Title: The List of Things That Will Not Change
Author: Rebecca Stead
Publisher: Random House 2020
The Plot: Ten year old Bea’s parents have recently divorced amicably and are now living in separate residences. Her father has come out as gay and will soon be marrying his boyfriend Jesse. While adjusting to these changes, Bea mostly has positive feelings about the upcoming marriage and is especially excited about meeting Jesse’s daughter Sonia who is also 10. As Bea adapts to the changing relationships in her life, she makes several decisions that create discord among her family.
My Take: I found this book to be a strong middle grade realistic fiction read because Rebecca Stead captures the mix of feelings that many children of divorce experience. Instead of having Bea wallowing in hurt and grief over her parents split, Stead chooses the more interesting approach of allowing her to experience joy and excitement over the new lives that her parents are building. I also appreciated how Bea’s character changes in the reader’s mind over the arc of the story. We learn things about how her that make her more interesting. Stead should also be given credit for adeptly handling the issue of a gay parent without making it feel forced or contrived. The author nests the topic of gay marriage within the wider scope of the family and builds the book on believable characters. This credible presentation of a contemporary mixed family prevents “The List of Things That Will Not Change” from becoming simply an ‘issues’ book.
One Interesting Thing About The Author: According to her website, Rebecca Stead’s parents, much like Bea’s, were divorced when she was growing up and had separate residences. No doubt Stead drew on these experiences when writing this book.
Title: “Because of the Rabbit”
Author: Cynthia Lord
The Plot In 5 Sentences Or Less: Emma is going into 5th grade and she has decided that she no longer wants to be homeschooled. On the night before her first day at public school, her father the game warden brings home a rabbit that was stuck in a neighbor’s fence. Over the following days, Emma learns how to care for the rabbit and also that making friends in 5th grade is a more difficult task than she imagined. When a school project requires teaming up with some classmates, Emma learns the meaning of true friendship.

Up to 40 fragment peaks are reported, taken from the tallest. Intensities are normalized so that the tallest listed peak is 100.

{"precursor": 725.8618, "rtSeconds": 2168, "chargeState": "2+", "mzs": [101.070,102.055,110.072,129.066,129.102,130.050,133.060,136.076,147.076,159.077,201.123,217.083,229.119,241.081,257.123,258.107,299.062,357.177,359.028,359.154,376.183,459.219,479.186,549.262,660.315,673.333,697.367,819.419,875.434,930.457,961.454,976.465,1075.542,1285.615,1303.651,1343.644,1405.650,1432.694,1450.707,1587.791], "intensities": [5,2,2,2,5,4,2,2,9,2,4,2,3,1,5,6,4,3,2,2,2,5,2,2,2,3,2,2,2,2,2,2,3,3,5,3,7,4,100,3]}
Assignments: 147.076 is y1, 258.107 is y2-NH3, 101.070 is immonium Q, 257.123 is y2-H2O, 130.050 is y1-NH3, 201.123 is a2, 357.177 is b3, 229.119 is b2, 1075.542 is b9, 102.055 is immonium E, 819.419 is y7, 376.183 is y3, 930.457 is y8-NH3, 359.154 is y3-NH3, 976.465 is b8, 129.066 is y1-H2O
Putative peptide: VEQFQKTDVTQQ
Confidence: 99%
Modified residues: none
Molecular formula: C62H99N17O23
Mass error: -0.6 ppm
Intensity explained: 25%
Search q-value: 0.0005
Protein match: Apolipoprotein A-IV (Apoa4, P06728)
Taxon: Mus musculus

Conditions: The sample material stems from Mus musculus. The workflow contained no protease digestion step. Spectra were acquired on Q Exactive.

My Take: This was a straightforward story about friendship and learning the many social pitfalls of 5th grade. In its tone and content, it really reminded me of The Year of Billy Miller by Kevin Henkes. There are no bad guys in this story, so Lord sidesteps many of the bully and mean girl tropes that populate most younger and middle grade chapter books. I also appreciated the character of Jack who suffers from ADHD and is quirky and sweet natured. All told, readers looking for a realistic fiction book for 3rd and 4th graders will be well pleased with this choice.
One Interesting Note About The Author: One of Cynthia Lord’s inspirations for this story was her experience with rabbits. She has 3 pet bunnies and has also fostered twenty-six of them in the last few years!
The Plot In 5 Sentences Or Less: Josh has had his imaginary friend Big Brother since kindergarten. They stayed close and played together until mom lost patience and forced Josh to perform a burial ceremony for Big Brother in the backyard. He hasn’t seen Big Brother since then, but now, entering 5th grade at a new school, Josh’s imaginary friend has returned. At the school a boy named Lucas has noticed Josh and also the strange shadow that follows him, even on cloudy days. Lucas will play an important role as Josh grapples with his new life in 5th grade and the return of Big Brother.
My Take: The strength of this book is how is takes the inner lives of young people seriously. When Josh was younger, Big Brother was mostly a playmate with whom to build LEGO creations. Now as Josh is entering 5th grade, Big Brother serves as that voice to push him out to football games, to go on bike rides with friends, and into the general social scene. Clearly this imaginary friend serves partly as a vehicle for Josh’s growing psyche that is waking up to the world at large. Without revealing any spoilers, Lucas’s imaginary friend serves more as a conduit for the grief and shame from an event many years prior. Nickerson should be given credit for finding a way to explore the anxieties of young people without making it too overwrought or artificial. I found the author’s presentation of the imaginary friends convincing and I never found myself bothered by this narrative device. Nickerson’s well crafted book asks the reader to consider and respect the complex inner lives of young people.
One Interesting Note About The Author: According to her website, Sara works part time in a library (yaaay!) and advises that one of the best steps to becoming a writer is to be a reader first.